that attracted most of the enemy forces and yielded the most casualties.
Targeted next were the opaque casings that housed the fluorescent
lights. A series of precise hits took out the rest of the enemy swarming
Only one fly remained.
The boy tried swatting it many times, but the fly would not pause so he
could get at it. At last it did, landing right on the framed portrait
photo of the Pope, the Holy Father’s personal gift to the Pogoria crew,
signed by himself. Armed with the rag, the boy’s hand went limp. He
looked at the fly like a bloodhound called off the track just before a
catch. He looked around. Nobody was there as far as he could see. Quick
as lightning, he threw the rag into his left hand, crossed himself with
the right, returned the rag to position and – struck! The whole action
took less time than a thought would.
The boy took earthly remains of the enemy fly between his two fingers
and threw it into the trash. Afterwards, he started polishing the glass
on the portrait and kept it for a long time.
April 23, 1984, on the Atlantic,
somewhere between St. Helena and the Equator
“Listen, Kaz,” Mietek addressed to the Polish Teacher. “You teach
history, don’t you?”
“Yep,” the Polish Teacher affirmed.
“OK. Let me get it straight. What’s the story on this Jagiellonian
dynasty? I’m getting all confused reading about them. There’s just too
much,” said Mietek.
The heat from the sun was growing. The Polish Teacher was sitting
astern, enjoying the rare moment with nothing to do. Trade winds blew
strong and steady, the sails were smooth, the ship had stayed right on
course for many hours now. But Mietek’s question ended the bliss, and
something had to be done about answering it.
Mietek had been born outside Poland. This was his first trip to the Old
Country, and he lapped up anything he could learn about it. The long
days of sailing presented him with an opportunity to make up for all the
time he hadn’t had before, what with going to college first and then
working in his job as an architect.
That was all very nice, but now, like a dark cloud, the Jagiellonians
hung over the head of the Polish Teacher. His eyes fell on the boy at
the helm and lit up with hope.
“Yo, Tomek!” the Polish Teacher shouted.
The helmsman turned around.
“Did you want to try for an upgrade in history today?”
“Yessir! As soon as I’m off the shift. In exactly half an hour, sir.”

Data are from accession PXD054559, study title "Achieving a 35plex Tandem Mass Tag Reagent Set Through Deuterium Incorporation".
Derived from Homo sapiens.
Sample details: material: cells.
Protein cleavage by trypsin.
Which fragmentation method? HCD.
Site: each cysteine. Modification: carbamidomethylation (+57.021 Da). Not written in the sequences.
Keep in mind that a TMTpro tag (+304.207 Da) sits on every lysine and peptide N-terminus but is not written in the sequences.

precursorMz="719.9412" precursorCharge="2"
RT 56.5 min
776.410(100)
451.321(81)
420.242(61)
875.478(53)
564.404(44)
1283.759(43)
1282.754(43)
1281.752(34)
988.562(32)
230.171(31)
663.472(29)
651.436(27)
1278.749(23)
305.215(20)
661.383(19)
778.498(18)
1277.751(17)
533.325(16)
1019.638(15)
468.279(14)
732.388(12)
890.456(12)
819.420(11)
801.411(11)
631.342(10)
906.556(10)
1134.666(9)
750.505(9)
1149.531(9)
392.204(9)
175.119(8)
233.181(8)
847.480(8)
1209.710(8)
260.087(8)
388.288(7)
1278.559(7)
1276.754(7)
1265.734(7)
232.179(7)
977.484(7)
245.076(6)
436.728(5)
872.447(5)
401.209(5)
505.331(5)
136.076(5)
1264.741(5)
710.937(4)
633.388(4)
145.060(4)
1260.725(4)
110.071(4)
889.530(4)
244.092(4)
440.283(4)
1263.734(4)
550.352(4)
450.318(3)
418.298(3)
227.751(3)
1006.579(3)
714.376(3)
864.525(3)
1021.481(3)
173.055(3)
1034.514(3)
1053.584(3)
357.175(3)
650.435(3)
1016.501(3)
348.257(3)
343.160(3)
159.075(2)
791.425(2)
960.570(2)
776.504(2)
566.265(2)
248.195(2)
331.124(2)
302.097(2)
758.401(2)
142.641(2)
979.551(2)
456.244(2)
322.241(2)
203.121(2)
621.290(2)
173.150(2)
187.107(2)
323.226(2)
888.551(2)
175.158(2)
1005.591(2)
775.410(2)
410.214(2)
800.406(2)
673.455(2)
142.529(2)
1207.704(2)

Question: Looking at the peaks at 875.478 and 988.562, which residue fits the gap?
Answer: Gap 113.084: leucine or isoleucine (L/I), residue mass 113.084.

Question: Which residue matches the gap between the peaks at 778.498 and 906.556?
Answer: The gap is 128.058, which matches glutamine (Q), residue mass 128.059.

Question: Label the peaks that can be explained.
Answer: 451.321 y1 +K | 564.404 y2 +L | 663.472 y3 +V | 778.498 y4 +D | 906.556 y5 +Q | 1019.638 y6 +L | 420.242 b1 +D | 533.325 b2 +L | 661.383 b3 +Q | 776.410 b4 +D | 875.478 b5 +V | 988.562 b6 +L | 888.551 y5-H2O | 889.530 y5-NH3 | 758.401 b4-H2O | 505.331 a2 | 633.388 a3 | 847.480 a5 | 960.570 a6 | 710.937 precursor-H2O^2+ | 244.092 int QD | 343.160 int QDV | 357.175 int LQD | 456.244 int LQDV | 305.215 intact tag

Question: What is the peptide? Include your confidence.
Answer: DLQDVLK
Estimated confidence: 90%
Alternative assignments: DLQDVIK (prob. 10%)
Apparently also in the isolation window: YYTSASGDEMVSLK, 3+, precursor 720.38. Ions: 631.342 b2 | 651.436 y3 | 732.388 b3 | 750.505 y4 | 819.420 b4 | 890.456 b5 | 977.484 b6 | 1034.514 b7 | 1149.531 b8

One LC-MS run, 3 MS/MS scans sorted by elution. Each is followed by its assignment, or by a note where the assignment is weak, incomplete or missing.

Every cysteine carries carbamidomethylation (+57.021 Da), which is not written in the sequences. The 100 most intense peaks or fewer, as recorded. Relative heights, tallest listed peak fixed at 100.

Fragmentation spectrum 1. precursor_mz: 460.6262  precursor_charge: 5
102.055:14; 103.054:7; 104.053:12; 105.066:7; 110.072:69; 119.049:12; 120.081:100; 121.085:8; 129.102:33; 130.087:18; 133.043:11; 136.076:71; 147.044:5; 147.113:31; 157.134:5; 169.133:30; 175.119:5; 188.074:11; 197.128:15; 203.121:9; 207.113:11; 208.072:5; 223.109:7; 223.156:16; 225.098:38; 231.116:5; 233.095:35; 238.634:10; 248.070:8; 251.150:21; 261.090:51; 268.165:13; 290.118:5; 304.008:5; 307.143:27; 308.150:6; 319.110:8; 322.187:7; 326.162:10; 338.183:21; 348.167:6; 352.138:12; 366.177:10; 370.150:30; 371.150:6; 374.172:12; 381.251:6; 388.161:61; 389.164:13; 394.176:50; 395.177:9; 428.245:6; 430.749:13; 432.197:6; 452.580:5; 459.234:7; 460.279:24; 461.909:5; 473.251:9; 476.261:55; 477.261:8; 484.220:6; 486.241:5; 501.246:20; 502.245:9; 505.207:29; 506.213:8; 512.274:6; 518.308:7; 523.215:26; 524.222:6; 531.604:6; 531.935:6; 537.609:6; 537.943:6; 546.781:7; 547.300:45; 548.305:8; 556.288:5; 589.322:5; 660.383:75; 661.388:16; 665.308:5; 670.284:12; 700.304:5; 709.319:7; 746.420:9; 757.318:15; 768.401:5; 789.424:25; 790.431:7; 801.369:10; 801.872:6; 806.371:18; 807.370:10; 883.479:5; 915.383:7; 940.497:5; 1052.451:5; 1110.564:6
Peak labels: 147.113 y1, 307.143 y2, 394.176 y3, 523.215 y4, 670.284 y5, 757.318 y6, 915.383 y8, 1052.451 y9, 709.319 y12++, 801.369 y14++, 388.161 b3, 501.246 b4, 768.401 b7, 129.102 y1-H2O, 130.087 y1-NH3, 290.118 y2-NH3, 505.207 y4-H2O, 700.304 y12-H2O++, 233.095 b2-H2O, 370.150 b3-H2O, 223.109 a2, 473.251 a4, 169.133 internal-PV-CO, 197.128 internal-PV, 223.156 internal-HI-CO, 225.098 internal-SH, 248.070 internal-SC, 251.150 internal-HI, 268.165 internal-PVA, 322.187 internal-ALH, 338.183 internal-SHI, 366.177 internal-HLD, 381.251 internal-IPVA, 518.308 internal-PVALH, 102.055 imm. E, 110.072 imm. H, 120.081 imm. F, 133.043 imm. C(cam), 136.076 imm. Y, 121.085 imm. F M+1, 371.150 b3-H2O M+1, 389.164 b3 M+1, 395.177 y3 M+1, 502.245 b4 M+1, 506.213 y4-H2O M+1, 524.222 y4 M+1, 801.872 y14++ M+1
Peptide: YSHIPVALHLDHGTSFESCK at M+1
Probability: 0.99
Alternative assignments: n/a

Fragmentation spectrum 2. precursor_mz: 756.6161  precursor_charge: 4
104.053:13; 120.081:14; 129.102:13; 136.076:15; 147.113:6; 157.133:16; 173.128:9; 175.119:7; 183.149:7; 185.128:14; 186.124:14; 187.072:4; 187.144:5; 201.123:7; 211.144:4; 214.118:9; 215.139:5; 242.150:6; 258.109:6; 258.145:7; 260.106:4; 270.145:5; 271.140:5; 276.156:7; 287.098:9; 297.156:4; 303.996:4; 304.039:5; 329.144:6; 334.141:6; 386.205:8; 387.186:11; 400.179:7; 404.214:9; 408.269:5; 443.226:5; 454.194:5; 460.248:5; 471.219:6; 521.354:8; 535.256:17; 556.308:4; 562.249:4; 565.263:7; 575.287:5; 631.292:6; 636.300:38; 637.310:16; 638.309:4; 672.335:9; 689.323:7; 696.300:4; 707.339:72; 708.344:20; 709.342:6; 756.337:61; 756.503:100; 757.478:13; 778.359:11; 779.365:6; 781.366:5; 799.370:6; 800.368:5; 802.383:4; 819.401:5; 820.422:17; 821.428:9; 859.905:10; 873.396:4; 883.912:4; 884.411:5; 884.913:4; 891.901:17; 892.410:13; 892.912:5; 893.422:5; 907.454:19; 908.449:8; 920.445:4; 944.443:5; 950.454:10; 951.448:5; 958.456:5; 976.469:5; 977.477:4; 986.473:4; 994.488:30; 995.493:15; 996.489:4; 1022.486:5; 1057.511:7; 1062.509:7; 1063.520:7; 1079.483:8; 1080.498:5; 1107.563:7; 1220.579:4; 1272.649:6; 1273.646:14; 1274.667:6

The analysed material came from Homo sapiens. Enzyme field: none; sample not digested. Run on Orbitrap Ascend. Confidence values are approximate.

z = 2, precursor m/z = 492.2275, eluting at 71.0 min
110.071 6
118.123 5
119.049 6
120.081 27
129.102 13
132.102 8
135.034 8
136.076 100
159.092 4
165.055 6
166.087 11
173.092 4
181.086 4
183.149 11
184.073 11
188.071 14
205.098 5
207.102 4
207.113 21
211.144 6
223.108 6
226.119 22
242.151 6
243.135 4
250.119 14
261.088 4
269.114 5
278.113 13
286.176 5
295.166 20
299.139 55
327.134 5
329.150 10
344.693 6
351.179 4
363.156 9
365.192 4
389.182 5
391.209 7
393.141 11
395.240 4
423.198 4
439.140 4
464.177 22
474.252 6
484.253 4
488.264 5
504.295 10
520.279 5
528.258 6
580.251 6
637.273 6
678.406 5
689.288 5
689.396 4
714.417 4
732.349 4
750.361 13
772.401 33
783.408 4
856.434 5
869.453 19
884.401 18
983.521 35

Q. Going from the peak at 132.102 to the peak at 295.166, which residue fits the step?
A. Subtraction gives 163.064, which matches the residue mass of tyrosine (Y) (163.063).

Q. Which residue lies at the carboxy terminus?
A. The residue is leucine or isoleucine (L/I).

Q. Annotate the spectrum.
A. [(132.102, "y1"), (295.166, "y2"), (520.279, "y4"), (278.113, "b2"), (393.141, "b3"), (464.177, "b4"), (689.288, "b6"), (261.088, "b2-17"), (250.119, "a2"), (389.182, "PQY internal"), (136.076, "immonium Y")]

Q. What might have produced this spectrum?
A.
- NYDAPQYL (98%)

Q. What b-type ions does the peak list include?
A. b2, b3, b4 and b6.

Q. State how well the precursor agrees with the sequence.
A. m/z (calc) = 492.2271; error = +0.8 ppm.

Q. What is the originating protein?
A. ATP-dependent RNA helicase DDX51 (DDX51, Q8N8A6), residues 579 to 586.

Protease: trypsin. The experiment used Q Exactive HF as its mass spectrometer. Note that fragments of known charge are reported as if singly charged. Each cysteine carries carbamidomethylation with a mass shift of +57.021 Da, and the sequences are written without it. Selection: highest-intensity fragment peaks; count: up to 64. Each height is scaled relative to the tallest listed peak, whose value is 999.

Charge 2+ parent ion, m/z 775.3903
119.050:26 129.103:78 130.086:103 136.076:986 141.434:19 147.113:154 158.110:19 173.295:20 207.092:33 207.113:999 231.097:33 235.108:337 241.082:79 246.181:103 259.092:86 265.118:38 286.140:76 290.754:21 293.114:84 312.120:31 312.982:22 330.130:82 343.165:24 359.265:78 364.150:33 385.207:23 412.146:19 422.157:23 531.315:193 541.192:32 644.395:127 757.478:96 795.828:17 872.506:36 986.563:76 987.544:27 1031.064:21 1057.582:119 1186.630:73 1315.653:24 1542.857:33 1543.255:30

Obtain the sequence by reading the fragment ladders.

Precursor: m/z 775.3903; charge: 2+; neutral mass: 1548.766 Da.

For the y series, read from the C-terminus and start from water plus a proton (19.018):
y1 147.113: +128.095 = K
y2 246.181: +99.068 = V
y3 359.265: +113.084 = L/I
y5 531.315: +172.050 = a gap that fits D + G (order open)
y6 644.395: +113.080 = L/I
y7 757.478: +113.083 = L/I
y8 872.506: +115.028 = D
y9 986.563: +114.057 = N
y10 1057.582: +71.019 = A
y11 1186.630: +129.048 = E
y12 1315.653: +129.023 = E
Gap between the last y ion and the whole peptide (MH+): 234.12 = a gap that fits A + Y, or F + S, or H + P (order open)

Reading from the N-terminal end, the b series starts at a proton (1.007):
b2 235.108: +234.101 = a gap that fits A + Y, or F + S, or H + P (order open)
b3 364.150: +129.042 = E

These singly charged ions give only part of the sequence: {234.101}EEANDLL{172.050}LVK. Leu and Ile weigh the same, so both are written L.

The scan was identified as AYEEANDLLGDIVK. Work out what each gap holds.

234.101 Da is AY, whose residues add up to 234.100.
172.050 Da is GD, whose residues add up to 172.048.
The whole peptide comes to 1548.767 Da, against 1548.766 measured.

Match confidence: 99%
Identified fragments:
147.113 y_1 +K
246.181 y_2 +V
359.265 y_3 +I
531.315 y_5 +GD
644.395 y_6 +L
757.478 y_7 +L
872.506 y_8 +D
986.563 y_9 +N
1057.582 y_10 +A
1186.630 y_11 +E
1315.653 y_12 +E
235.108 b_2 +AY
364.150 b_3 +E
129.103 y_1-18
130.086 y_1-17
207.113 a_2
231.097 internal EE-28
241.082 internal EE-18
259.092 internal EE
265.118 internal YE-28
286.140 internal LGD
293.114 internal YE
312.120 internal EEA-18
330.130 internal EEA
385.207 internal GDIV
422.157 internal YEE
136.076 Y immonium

“Deal. What’s your topic?” the Polish Teacher asked his student.
“I’ve two, sir. The Teutonic Knights and the foreign policy of the house
The Polish Teacher jumped up.
“Give me the wheel,” he said to the student. “I’ll step in. You are
assigned to the service of the passenger here, Mr. Mieczysław.” Turning
to the architect, he added, “Mietek, go ahead, ask him anything you
want. Just make sure you two stay close by. I need to hear his answers.
Tomek looked uneasy.
“But what it is Mr. Mieczysław wants to know?” he asked politely.
The architect presented a detailed list of uncertainties. For a while,
Tomek mulled over the problems in his head. Haltingly at first and then
more and more fluently, he began relating in his own words the story of
the white-mantled rogue knights, eventually arriving at the intricacies
of the relationship between Poland and Lithuania, the two countries’
respective battles and mutual alliances, their diplomacies and crownings.
From time to time, Mietek would interrupt to express doubt, to debate an
issue, or to ask to have things repeated. Patiently, Tomek would answer.
Step by step, he was teaching the man twice his age the history of the
country they both considered their own. The dialogue was becoming
With his eyes half closed, the Polish Teacher was leaning on the knotted
ropes surrounding the helm seat. The compass needle seemed frozen. The
barquentine was keeping a steady course, leaning slightly alee, and the
heat from the sun was growing more and more.
[Translated by Małgorzata Dymek-Ćwiklińska]